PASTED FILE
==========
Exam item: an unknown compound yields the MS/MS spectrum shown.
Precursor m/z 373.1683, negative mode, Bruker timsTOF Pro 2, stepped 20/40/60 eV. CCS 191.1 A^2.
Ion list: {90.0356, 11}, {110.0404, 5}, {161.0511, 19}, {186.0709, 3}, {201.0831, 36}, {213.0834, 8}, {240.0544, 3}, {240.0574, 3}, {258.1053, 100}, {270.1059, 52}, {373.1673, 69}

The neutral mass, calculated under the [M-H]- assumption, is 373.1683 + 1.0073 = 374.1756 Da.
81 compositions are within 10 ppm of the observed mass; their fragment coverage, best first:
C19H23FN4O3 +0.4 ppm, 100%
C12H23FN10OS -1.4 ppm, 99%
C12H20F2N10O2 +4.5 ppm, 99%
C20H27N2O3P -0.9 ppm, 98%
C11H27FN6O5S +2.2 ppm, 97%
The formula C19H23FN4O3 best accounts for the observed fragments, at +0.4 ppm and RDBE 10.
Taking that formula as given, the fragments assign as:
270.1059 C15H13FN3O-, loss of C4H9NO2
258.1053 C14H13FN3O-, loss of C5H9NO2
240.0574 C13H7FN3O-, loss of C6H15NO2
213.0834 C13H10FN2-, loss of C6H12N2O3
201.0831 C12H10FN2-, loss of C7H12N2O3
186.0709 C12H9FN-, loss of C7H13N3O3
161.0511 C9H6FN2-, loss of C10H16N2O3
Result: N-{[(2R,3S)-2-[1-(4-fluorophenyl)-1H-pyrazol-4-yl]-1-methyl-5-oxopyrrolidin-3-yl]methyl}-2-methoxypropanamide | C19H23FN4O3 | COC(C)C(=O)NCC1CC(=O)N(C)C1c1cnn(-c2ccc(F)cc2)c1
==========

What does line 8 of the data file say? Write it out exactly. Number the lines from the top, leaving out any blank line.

C12H20F2N10O2 +4.5 ppm, 99%